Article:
market" governed by the laws of profit. Imperialism,
as Lenin argues, is the highest stage of capitalism, when, as a result
of the constant development and concentration of production that
characterize capitalism, free competition among capitalists gives way to
monopoly. These monopolies, which become larger and fewer as they merge
with or buy out other corporations and industries, are able to establish
connections and contracts amongst themselves to secure huge monopoly
profits around the world, and divide the world amongst themselves.
Concentration, Lenin explains, "has reached the point at which it
is possible to make an approximate estimate of all sources of raw
materials […] of a country and even […] of several countries, or of
the whole world. Not only are such estimates made, but sources are
captured by gigantic monopolist combines. An approximate estimate of the capacity of markets is also
made, and the combines divide them [the resources, land and skilled
labor] up amongst themselves by agreement" (25). That is, unlike
the earlier stage of capitalism, when capitalist were producing for a
relatively unknown market and competition among all capitalists was the
norm, the monopolies are able to make agreements with one another to
help guarantee high prices for their products. And the larger the
monopoly, the more powerful it is in establishing, maintaining and
extending these connections.
because of the very nature of capitalism, which is based on the
exploitation of labor by those who own the means of production, as the
productive forces develop and enable the production of vast amounts of
commodities, the appropriation of social resources, as Lenin emphasizes,
"remains private" (25). Production, in short, is not used to
meet and develop the needs of all people, regardless of how many
"networks" are established to ensure smooth realization of
profits for the capitalists, but to maximize the accumulation of the
few. Capitalism thus develops very unevenly as a result of this
fundamental contradiction based on exploitation. Moreover, this
"unevenness" manifests not only between workers and
capitalists, but also between advanced nations (where capital developed
first) and less developed nations (which the advanced nations developed
and exploited for their own purposes, through colonization). Some
nations advance at a rapid pace, always at the expense of other
lesser-developed nations, at the expense of the exploited. In this
context, one of the characteristic features of imperialism is the shift
from the export of goods to other nations to the export of capital. This
is because as the monopolies grow, they accumulate more and more
capital—what Lenin calls "surplus capital"—at the expense
of the exploited. This
surplus capital, which is the unsaid of imperialist ethics (that is, is
at the basis of all ethical theories of "giving" to the
"other"), is kept for the owners of the capital in banks and
financial institutions, which themselves grow into huge oligarchies due
to the amount of capital they control and profit from.
as long as it sits in the bank, this capital does not produce profits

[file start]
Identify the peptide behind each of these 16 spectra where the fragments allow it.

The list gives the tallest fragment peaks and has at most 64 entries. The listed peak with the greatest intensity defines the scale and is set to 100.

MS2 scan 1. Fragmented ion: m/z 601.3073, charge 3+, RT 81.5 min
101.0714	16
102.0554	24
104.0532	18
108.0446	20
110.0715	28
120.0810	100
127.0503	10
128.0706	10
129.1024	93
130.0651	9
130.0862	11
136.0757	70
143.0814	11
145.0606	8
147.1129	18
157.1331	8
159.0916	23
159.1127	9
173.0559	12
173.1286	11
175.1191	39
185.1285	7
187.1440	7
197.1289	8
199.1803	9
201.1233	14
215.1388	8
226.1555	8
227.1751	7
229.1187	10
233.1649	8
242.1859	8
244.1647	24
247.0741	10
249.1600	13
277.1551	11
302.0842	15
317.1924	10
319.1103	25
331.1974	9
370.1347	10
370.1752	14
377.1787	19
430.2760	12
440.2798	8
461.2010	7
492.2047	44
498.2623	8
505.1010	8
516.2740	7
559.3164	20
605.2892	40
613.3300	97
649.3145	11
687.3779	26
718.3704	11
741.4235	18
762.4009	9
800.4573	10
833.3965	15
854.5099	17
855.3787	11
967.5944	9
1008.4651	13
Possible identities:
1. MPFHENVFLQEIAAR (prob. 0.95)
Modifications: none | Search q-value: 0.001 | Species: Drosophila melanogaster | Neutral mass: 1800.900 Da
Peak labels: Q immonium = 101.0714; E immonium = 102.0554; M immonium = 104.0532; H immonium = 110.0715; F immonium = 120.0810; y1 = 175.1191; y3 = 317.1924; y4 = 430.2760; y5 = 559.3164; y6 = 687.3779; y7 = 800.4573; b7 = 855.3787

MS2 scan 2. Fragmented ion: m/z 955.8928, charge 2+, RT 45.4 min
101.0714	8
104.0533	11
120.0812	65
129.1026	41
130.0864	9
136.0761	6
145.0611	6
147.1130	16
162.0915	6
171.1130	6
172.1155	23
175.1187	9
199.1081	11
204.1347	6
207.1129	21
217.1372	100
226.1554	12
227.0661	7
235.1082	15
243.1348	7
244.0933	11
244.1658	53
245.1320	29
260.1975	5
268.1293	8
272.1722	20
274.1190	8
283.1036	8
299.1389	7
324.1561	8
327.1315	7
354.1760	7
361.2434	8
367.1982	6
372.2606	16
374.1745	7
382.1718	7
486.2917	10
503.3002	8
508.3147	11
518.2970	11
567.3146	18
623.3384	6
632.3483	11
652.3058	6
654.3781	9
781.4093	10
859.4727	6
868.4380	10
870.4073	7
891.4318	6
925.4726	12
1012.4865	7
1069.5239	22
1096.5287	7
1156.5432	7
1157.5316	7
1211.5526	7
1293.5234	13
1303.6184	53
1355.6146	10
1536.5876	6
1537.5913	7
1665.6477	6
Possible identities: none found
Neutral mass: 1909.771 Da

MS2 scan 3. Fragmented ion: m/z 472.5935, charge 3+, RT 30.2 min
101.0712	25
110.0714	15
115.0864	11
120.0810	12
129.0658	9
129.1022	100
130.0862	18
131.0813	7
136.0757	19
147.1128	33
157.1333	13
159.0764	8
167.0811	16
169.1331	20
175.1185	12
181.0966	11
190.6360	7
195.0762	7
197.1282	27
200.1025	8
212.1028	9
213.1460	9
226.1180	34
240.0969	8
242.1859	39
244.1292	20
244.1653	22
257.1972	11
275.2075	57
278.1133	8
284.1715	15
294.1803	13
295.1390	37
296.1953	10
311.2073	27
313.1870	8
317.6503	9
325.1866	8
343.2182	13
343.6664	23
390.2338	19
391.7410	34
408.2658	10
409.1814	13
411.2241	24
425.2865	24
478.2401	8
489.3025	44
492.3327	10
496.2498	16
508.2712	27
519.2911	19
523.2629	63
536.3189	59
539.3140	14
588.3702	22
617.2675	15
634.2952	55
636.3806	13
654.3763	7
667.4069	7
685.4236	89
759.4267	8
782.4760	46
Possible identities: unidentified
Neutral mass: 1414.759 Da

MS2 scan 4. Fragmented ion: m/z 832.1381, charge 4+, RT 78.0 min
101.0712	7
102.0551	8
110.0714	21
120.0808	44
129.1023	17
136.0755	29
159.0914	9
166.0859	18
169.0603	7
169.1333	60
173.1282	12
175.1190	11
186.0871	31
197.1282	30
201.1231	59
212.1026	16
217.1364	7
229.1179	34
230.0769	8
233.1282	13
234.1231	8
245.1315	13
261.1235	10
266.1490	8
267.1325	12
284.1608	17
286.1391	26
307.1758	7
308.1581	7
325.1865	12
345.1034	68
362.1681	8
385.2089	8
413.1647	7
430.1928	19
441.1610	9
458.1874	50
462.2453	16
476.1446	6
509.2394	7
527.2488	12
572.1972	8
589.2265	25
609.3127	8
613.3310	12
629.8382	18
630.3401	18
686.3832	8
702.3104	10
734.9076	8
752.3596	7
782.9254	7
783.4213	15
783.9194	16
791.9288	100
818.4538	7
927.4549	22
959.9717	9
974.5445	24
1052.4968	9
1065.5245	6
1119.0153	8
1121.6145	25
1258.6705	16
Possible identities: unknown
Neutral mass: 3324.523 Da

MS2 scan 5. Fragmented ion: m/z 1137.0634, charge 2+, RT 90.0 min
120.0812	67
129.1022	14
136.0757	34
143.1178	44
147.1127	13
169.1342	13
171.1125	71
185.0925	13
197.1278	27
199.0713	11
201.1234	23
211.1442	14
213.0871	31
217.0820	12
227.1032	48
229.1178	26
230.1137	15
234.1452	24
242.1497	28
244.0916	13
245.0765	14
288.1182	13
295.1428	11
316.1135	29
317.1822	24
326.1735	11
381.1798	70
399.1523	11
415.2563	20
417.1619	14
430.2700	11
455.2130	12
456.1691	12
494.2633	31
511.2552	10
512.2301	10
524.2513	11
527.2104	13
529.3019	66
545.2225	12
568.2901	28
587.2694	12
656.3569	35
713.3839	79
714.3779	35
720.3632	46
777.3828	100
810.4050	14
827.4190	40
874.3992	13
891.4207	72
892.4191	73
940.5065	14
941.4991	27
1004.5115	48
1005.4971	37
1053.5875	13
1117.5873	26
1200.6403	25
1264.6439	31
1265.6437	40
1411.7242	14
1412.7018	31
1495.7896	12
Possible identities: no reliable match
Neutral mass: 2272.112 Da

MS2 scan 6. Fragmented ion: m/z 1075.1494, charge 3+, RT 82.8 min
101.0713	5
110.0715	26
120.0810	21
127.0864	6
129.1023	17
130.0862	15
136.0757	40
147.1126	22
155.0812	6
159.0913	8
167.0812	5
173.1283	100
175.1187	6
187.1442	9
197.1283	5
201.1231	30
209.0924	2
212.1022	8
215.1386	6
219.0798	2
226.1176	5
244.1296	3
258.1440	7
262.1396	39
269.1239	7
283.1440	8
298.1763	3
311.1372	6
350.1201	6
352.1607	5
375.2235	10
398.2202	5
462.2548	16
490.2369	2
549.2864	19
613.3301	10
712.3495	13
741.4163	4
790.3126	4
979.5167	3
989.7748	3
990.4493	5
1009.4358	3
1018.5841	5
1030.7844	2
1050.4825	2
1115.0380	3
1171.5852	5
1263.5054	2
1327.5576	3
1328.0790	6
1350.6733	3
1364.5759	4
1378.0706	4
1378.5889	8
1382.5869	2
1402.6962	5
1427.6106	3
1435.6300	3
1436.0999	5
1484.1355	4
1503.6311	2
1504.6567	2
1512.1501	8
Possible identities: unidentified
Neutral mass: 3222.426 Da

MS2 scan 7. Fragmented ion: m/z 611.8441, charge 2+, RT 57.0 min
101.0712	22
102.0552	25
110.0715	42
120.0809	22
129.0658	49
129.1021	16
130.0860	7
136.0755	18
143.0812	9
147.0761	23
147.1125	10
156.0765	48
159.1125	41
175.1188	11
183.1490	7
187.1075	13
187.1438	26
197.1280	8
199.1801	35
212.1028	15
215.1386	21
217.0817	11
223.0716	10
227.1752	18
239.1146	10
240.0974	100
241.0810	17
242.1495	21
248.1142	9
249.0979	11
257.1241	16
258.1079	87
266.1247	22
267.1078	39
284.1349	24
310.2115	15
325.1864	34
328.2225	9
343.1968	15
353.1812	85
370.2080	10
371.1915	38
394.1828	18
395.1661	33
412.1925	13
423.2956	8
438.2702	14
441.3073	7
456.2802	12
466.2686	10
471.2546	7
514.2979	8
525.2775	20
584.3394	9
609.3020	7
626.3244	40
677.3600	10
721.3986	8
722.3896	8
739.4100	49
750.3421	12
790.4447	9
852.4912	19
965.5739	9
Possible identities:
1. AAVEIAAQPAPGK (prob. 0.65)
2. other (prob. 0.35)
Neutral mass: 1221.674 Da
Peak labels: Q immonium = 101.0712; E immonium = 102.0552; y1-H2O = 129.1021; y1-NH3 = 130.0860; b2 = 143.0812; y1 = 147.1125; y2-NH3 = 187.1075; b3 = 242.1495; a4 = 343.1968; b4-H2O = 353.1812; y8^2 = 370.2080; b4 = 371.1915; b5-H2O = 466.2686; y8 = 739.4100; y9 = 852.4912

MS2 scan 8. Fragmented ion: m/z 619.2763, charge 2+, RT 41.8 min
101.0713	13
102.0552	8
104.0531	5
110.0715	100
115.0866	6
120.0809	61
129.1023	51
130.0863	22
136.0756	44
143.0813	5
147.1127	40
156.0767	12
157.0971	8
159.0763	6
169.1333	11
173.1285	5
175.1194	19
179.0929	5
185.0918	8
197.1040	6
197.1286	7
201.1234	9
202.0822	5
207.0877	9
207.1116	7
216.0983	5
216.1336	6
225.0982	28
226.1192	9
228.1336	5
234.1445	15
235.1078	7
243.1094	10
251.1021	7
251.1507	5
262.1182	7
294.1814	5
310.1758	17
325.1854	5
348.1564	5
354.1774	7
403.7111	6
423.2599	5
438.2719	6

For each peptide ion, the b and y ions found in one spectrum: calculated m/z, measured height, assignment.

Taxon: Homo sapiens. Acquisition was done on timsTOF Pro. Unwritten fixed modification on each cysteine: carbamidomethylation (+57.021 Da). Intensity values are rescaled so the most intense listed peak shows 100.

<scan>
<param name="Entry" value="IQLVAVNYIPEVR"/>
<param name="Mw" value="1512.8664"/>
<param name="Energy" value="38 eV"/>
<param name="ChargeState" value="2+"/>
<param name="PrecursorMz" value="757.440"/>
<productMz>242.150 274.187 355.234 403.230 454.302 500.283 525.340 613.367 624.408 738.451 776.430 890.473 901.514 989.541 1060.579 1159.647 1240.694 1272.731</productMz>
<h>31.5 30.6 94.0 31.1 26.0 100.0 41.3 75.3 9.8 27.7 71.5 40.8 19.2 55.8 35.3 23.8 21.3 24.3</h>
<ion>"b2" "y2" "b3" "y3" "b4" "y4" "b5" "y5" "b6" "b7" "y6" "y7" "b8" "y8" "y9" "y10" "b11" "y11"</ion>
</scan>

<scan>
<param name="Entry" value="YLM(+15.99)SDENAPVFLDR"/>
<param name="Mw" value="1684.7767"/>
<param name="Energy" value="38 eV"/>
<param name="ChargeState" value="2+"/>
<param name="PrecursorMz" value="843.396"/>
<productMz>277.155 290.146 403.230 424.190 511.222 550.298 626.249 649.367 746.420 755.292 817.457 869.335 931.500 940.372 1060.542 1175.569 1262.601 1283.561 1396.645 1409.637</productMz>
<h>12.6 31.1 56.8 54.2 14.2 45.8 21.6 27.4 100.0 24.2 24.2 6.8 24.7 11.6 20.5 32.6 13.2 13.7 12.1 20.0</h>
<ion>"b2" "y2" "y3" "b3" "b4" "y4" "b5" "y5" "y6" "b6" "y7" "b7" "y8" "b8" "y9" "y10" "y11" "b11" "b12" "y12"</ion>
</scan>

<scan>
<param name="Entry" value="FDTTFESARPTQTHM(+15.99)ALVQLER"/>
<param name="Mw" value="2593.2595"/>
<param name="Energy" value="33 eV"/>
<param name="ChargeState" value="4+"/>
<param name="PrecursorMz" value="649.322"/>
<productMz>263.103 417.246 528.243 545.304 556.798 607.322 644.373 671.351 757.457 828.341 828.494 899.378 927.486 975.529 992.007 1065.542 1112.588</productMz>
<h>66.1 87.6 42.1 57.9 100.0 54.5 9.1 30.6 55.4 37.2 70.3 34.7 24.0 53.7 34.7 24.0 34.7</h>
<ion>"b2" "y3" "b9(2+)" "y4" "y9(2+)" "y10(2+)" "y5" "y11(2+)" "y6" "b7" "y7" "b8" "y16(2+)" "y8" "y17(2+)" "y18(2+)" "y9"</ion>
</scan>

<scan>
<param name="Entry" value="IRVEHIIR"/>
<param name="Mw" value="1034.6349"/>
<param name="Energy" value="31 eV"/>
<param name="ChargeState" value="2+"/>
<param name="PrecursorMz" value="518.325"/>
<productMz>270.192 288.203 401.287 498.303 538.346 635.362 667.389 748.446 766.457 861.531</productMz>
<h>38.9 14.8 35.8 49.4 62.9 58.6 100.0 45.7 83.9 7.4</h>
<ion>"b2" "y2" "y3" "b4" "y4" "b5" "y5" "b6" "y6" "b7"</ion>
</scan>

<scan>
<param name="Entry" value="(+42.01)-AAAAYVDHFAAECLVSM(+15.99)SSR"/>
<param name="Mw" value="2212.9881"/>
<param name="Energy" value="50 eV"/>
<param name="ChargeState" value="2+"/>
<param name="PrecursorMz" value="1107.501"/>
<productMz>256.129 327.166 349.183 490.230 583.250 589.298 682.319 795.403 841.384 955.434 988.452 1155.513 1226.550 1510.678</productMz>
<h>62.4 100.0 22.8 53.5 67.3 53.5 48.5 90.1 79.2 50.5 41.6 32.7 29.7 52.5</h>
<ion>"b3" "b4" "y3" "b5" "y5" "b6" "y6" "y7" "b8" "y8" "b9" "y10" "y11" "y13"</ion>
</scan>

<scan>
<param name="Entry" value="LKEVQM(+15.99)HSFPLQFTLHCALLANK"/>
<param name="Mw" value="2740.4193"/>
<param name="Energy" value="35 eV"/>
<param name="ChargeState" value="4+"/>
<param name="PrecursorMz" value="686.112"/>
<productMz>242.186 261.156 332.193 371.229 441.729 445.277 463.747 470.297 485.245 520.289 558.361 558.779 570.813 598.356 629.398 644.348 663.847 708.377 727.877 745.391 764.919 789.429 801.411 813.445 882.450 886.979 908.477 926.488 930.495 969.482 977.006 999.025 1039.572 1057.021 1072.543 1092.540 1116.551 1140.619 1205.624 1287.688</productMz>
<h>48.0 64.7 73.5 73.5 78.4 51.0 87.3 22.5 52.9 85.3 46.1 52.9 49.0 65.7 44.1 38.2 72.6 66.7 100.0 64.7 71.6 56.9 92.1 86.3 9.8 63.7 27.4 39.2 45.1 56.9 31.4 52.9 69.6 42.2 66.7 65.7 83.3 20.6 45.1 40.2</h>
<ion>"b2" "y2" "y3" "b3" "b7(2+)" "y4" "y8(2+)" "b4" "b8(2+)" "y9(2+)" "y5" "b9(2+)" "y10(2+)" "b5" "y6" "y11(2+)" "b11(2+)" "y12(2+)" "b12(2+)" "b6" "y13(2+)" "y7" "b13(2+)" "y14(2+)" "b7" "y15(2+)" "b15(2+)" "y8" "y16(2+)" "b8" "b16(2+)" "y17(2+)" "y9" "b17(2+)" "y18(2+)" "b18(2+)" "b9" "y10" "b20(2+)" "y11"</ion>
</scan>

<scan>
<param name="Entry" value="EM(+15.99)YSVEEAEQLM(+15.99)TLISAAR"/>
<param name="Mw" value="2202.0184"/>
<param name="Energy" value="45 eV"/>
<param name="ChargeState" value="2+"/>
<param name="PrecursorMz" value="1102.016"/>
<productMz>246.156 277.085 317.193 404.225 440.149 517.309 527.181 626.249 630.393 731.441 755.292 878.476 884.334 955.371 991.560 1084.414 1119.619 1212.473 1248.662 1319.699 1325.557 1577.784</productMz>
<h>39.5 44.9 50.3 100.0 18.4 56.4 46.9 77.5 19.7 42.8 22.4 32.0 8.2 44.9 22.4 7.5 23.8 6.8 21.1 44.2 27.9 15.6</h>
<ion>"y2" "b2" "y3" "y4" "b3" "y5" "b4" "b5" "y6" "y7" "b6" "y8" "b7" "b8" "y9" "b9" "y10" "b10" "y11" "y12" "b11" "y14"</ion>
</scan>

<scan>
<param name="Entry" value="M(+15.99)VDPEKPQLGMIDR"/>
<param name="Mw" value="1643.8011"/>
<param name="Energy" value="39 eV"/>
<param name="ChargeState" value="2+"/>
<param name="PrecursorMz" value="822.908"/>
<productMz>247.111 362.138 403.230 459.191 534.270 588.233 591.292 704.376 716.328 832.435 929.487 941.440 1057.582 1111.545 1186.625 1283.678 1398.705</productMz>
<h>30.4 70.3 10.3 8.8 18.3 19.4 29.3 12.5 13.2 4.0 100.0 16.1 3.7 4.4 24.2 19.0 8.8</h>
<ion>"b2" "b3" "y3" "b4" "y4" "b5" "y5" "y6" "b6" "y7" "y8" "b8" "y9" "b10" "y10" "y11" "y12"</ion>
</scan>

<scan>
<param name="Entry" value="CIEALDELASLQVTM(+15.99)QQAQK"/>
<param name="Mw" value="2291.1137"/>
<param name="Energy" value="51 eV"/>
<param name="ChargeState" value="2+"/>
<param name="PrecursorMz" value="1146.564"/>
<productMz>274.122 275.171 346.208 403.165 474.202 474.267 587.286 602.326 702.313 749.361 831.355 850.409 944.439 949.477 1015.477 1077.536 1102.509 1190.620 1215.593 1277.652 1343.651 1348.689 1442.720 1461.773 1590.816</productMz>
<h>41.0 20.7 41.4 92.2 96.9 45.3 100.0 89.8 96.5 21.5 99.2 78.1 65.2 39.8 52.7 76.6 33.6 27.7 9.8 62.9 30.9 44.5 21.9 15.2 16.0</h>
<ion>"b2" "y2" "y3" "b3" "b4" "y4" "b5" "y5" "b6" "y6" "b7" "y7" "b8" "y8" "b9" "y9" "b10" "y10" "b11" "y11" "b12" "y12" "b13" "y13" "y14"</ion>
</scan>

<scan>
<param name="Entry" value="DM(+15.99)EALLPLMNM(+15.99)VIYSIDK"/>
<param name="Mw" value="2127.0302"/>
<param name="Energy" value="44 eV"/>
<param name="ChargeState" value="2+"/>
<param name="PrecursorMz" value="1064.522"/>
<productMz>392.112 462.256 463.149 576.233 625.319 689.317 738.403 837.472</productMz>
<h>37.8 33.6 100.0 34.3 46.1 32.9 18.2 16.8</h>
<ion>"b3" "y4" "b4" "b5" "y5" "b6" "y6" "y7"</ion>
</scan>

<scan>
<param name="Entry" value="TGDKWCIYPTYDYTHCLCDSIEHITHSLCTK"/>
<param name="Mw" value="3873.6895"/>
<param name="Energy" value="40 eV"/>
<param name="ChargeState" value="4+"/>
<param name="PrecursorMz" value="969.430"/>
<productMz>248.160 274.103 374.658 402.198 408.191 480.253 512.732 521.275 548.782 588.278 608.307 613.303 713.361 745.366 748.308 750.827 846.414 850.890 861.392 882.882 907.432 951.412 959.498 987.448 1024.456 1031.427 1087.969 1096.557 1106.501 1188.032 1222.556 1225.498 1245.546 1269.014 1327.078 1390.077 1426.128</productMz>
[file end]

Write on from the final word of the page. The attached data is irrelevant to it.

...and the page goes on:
for the capitalists, it remains unproductive. In order to make these
enormous amounts of capital productive, it is increasingly exported in
the form of high interest loans to countries that are less developed, in
order to advance the productive levels and markets of these nations. The
role of the IMF and the World Bank is precisely this: to export surplus
capital to areas where there is a lack of capital, and ensure the
economic hegemony of the world's most powerful capitalists and states.
Where the level of productive forces remains relatively undeveloped,
skills are lower, wages cheaper and resources available at a much lower
price, relative to the more advanced regions, making such regions highly
profitable for those with surplus capital to expend. Whereas capital
used to primarily export goods to colonies whose resources, labor and
raw materials had been taken to produce the commodities that were later
sold back to the people of those colonies, under imperialism, there is
an increasing trend in the export of capital. The exporting institutions
gain huge amounts of profit from these loans, which is why Lenin argues,
that "Capitalism, which began its development with petty usury
capital, is ending its development with gigantic usury capital"
1997 alone, the total debt owed to the first world by the third world was
$2.17 trillion, up from $1.4 trillion in 1990. Each day, developing
countries pay the rich nations $717 million in debt service.
Moreover, in most cases, the loan money must be used to
purchase goods produced in the first world (i.e. loan money for
agriculture in Africa must go to purchase tractors and seed form the
United States, etc.). The loans support economies in the North while
they put those in the South into further debt. Rather than becoming more
able to pay off loans, the less developed nations become increasingly in
debt to the more advanced. "As long as capitalism remains what it
is", Lenin writes:
nations in debt are kept at a relatively low state of development
relative to the advanced nations, where production has advanced, wages
are generally higher, there are more social institutions that enable a
higher living standard among workers, etc. The debts are used, not to
develop nations and bring about a balance and evenness in the world
economy—just the reverse. They are used to control the economies of
developing nations, and in doing so, control the rate of exploitation of
these nations. It is more profitable to keep people in the South poor,